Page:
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The big brands embracing inclusive design

Let’s face it, life can be tough – and for people with special needs, it can be even tougher. That’s why it’s so great to see brands coming up with amazing products to make life a little easier for people with disabilities. Not only can this kind of inclusion make a real difference in people’s lives, it can make a real difference to business’s bottom lines too.

Global statistics are hard to come by, but for some context to the size of the market, in the US it’s estimated that 26% of adults live with ‘some type of disability’, and in the UK the ‘purple pound’ is currently estimated to be worth a whopping £274 billion.

We thought we’d check out some of the big brands embracing inclusive design in a big way.


Last week, Nike made headlines with the release of its newest easy-entry shoe, the Go FlyEase. It’s the latest iteration in Nike’s FlyEase range, which originally stemmed from a letter that Matthew Walzer, a teen with cerebral palsy, sent to Nike back in 2012. In his letter, Matthew asked Nike if they would “consider being the forerunner in producing athletic shoes that will make the difference in the quality of so many lives”.

Matthew’s letter explained that, although he could dress himself without assistance, he couldn’t tie his own shoelaces. Nike designer Tobie Hatfield was up for the challenge, and began developing prototypes that could make life easier for Matthew – and millions of others. Since then, Nike has mass-produced a huge number of easy-entry shoes, with clever accessibility options like step-in, zip-up and pull-tight – no lace tying required.


Historically, furniture for people with disabilities has been very medicalised, very expensive, and, to put it bluntly, very ugly. But an Israeli copywriter had an idea which could change that forever.

Working on the IKEA account for McCann in Tel Aviv, Eldar Yusupov imagined a suite of add-ons for existing IKEA products that would make them much easier to use for people with disabilities. And so IKEA’s ThisAbles was born, but not without some hiccups along the way.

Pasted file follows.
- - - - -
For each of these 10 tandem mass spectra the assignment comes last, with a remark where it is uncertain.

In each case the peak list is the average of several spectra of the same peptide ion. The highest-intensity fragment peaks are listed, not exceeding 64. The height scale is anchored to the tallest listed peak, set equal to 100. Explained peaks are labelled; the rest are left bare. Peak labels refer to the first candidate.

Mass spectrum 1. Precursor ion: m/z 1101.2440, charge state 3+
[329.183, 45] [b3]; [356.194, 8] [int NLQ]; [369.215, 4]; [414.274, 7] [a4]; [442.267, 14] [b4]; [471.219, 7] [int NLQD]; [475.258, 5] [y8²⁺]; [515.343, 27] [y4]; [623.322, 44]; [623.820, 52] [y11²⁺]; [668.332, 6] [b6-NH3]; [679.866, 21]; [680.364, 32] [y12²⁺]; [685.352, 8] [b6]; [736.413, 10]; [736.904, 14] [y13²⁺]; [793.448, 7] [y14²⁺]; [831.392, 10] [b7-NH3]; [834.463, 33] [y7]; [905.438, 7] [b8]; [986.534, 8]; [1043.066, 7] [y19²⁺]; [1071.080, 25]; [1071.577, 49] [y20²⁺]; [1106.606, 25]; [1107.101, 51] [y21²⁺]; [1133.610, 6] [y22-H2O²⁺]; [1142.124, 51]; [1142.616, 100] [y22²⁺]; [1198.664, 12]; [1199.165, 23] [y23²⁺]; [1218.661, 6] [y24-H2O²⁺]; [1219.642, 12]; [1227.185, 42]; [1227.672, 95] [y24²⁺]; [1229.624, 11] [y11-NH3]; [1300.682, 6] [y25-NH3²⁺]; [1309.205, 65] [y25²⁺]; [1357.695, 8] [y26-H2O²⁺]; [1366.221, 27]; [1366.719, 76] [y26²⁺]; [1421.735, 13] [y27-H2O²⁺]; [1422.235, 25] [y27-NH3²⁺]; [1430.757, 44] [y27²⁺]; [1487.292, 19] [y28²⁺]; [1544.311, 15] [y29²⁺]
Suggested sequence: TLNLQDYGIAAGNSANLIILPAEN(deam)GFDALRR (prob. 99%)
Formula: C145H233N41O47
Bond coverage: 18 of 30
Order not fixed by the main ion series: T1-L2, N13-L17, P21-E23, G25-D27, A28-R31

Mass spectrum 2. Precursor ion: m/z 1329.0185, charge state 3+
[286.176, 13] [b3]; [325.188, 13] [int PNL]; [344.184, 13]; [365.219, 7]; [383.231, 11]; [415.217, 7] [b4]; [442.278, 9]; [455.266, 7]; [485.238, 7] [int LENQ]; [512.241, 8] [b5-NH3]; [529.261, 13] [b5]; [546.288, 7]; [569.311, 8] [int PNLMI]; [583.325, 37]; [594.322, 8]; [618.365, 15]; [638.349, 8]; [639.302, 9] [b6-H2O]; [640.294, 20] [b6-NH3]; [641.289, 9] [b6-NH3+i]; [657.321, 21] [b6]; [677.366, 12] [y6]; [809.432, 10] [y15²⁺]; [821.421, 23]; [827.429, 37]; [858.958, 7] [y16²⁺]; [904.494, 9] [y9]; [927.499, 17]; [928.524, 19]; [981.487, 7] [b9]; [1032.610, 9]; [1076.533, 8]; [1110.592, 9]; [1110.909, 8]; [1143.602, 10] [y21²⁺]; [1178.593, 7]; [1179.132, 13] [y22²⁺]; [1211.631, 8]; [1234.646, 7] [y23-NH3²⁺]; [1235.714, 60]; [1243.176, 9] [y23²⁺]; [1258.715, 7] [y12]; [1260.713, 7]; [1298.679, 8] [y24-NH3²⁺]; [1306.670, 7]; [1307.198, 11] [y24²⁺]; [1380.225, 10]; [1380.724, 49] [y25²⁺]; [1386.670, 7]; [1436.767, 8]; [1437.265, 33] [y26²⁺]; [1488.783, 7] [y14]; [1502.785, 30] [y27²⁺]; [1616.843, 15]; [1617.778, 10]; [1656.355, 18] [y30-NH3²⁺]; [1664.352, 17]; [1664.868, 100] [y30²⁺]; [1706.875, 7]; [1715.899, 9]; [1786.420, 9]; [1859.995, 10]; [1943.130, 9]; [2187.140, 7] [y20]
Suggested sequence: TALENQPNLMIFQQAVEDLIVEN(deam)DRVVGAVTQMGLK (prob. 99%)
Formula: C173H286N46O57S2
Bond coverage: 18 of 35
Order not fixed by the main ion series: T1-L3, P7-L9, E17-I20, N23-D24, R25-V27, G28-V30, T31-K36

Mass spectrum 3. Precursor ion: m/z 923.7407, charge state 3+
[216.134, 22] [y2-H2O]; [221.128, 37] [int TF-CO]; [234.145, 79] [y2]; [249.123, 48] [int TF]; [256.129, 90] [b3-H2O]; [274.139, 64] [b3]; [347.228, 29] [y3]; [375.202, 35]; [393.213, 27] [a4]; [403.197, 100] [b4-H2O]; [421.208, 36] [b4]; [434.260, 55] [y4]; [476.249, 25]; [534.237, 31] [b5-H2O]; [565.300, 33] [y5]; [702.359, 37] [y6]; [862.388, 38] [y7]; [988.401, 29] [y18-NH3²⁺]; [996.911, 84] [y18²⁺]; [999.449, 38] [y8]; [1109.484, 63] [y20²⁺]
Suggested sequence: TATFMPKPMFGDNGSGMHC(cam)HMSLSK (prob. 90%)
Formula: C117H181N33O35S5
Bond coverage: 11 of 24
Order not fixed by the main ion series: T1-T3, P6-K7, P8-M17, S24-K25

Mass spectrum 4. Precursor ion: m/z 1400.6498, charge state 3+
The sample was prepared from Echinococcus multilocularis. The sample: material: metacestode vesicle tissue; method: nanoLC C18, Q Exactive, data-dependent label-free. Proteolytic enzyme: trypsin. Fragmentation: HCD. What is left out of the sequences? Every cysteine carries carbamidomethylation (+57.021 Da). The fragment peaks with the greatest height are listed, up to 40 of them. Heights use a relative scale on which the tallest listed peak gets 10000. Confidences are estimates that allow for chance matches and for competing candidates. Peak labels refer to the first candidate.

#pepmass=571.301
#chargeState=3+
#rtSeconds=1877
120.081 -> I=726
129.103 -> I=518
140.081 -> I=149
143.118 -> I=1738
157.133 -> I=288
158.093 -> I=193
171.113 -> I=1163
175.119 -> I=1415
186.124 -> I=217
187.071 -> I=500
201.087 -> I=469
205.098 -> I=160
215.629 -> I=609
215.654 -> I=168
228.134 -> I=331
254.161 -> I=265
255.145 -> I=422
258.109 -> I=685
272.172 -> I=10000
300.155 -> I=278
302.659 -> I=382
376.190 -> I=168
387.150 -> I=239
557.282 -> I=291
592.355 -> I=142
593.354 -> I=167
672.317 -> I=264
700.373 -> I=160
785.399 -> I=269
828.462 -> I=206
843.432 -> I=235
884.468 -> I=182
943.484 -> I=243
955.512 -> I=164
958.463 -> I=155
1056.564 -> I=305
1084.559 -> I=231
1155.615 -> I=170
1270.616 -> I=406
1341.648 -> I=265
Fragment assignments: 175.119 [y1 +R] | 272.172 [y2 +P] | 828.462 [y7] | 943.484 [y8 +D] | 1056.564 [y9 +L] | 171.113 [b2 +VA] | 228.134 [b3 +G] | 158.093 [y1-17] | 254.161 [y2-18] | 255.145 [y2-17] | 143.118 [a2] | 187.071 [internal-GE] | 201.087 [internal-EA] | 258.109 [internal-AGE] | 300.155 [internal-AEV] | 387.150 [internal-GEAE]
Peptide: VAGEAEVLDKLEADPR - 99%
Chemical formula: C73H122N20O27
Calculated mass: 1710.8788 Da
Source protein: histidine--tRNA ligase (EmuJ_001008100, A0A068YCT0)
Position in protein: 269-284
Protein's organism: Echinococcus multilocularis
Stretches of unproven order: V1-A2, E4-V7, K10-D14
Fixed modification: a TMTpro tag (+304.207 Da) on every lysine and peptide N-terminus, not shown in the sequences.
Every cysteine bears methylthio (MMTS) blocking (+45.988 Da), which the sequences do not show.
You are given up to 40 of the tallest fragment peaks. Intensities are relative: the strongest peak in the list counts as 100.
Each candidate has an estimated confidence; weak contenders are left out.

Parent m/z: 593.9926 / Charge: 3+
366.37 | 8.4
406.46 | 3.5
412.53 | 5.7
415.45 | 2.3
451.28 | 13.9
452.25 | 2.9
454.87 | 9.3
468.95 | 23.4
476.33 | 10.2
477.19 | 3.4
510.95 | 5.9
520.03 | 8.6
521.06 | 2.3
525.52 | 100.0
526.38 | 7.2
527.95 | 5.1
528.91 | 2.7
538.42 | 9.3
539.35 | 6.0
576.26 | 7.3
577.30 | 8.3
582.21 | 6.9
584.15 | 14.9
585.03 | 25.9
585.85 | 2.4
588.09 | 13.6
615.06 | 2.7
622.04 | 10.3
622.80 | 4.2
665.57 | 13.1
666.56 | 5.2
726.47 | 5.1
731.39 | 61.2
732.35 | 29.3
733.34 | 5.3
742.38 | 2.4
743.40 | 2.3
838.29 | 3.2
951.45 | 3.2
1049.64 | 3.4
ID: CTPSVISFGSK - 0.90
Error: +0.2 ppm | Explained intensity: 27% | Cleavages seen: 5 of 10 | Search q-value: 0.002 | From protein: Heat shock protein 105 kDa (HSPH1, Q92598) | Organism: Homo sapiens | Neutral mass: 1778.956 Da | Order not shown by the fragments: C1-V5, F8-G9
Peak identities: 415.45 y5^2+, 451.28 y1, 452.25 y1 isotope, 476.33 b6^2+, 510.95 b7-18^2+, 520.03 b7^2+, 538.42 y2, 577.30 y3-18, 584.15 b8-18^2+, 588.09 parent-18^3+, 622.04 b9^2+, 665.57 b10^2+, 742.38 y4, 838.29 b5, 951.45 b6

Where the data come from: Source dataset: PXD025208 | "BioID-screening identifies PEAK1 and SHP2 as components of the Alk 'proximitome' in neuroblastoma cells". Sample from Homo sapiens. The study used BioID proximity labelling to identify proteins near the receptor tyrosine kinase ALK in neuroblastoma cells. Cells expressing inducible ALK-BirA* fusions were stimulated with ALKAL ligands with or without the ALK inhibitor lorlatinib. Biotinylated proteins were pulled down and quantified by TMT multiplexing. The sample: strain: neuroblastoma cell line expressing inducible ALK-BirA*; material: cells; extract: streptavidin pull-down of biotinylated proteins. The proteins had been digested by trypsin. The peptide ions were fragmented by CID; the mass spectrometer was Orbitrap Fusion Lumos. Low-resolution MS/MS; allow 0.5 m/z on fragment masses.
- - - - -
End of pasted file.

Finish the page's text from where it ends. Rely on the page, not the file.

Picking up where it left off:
As explained in the ThisAbles case study (which is highly worth a watch), the first presentation of the idea to IKEA made ThisAbles look like a specialist range that lacked flexibility. And since people with disabilities all have unique challenges, IKEA couldn’t originally see the specialist range being scalable enough to have enough mass appeal to be profitable.

But when the idea was reframed as add-ons that could be 3D-printed in store or at home, the team at IKEA saw how infinitely flexible the ThisAbles range could become, and the idea got the green light.

Tommy Hilfiger

When it comes to high-profile fashion labels embracing inclusive design, Tommy Hilfiger was fairly early to the party. Whether it’s details like magnetic buttons, one-handed-zips, adjustable hems or bungee-cord closures, the iconic American brand has a dedicated range of inclusive options – Tommy Hilfiger Adaptive. Not only do the garments make getting dressed easier, they look just as stylish as anything else in the Tommy Hilfiger range, allowing people with disabilities to express their individuality without compromise.


To make video games more accessible to people with disabilities, Microsoft has created the Xbox Accessibility Guidelines, and is inviting games developers to have their Xbox and PC games road-tested by players with disabilities. Microsoft will then compile the feedback and share it with the developer to help drive new ideas on how to make their games better than ever.

Since there are nearly 46 million disabled gamers in the US alone, developers who choose to take part are likely to see their profits level up in no time.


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